Derrick Rose is one of the most obvious trade targets on the market. His Detroit Pistons are currently at the bottom of the Eastern Conference standings, and his expiring contract gives him the power to leave for nothing in free agency when the season ends. He is still a productive player, averaging 14.8 points per game at his standard rate of efficiency, and as a veteran with an MVP pedigree, would immediately garner respect in almost any locker room.
Not surprisingly, that has allowed the Pistons to drum up a fair bit of interest in their veteran point guard. According to The Athletic's Shams Charania, both the New York Knicks and Los Angeles Clippers are interested in adding Rose through a trade.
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The Knicks and Clippers are on opposite ends of the contention spectrum. The Clippers are ranked second in offense. The Knicks are ranked No. 25. The Clippers are a potential Finals teams. The Knicks are just trying to remain competitive. But both teams could use Rose for different reasons.
The Knicks are struggling to generate offense outside of their two leading scorers, RJ Barrett and Julius Randle. While rookie Immanuel Quickley has played well in a limited role, starting point guard Elfrid Payton has struggled mightily on offense. Rose presents an alternative that would give the Knicks an extra dose of ball-handling. His limitations as a shooter wouldn't be ideal on a team taking the fewest 3-pointers in the NBA, but he has played for Knicks coach Tom Thibodeau in both Chicago and Minnesota, so the fit makes some sense on paper.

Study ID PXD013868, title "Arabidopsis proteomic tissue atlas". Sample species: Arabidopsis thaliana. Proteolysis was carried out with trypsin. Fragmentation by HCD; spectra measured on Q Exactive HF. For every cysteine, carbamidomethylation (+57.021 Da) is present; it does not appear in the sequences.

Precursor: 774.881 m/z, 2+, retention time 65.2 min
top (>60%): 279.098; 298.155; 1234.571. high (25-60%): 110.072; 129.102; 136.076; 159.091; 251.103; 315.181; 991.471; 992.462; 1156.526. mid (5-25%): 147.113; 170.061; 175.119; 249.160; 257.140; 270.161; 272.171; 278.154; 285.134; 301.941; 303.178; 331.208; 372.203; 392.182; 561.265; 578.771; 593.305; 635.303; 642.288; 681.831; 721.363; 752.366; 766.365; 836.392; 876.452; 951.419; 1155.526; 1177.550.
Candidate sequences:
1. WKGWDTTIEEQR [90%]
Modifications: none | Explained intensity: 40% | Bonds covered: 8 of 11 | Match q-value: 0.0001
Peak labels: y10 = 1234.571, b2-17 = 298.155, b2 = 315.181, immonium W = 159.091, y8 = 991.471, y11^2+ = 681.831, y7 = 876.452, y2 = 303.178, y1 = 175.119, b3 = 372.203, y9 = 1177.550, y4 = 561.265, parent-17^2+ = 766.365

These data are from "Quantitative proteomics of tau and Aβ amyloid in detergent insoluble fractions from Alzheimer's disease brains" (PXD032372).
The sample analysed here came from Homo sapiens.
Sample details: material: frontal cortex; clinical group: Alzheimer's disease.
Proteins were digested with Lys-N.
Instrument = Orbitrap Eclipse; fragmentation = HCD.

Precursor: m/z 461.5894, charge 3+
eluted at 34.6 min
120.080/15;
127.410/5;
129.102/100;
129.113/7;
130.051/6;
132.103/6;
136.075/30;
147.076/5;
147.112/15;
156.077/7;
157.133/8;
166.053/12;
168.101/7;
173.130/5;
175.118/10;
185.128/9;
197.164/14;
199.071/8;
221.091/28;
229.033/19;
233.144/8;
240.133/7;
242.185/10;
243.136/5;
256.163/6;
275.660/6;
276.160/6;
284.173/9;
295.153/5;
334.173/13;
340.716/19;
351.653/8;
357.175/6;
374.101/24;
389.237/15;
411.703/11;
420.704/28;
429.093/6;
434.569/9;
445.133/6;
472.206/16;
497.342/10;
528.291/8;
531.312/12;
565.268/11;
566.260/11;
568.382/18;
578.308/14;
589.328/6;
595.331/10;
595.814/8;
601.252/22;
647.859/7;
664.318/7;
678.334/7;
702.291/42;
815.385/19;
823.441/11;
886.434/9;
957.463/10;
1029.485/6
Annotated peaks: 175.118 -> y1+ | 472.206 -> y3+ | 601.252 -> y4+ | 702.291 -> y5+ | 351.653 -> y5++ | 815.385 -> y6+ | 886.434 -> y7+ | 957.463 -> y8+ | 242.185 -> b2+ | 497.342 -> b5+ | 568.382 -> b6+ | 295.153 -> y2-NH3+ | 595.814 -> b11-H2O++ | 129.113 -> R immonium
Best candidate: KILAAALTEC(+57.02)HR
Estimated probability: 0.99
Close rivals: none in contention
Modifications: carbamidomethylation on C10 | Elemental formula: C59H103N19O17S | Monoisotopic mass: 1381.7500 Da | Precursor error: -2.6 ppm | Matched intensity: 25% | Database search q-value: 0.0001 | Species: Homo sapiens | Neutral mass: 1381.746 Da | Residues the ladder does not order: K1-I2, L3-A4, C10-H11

The Clippers don't have such spacing issues. They are currently shooting over 42 percent on 3-pointers, but are generating only 19.3 shots in the restricted area per game. That's tied for the fewest in basketball, and a downhill driver like Rose could remedy that and take advantage of the Clippers' remarkable shooting. They've long lacked a traditional point guard, a hole Rose could theoretically fill.
The Knicks have the unique advantage of having carried cap space into the season. They can absorb Rose's contract without sending a dollar back to the Pistons, a nice cost-saving measure for a Detroit team that could certainly use the extra cash. The Clippers are in a more complicated situation. They are pressed up against the hard cap and would likely need to include Lou Williams in any deal to make the numbers work. They also lack a tradeable first-round pick, limiting them to second-rounders in this sort of trade. The Knicks can trade a first-round pick, but would likely prefer not to, especially for an aging guard like Rose. Their long-term aspirations outpace their present goals.
The Pistons turned away multiple trade offers for Rose last season but had the insurance of knowing he would still be under contract this season. They no longer have that safety net. That makes Rose one of the veterans likeliest to be dealt this season, and two frontrunners have apparently emerged.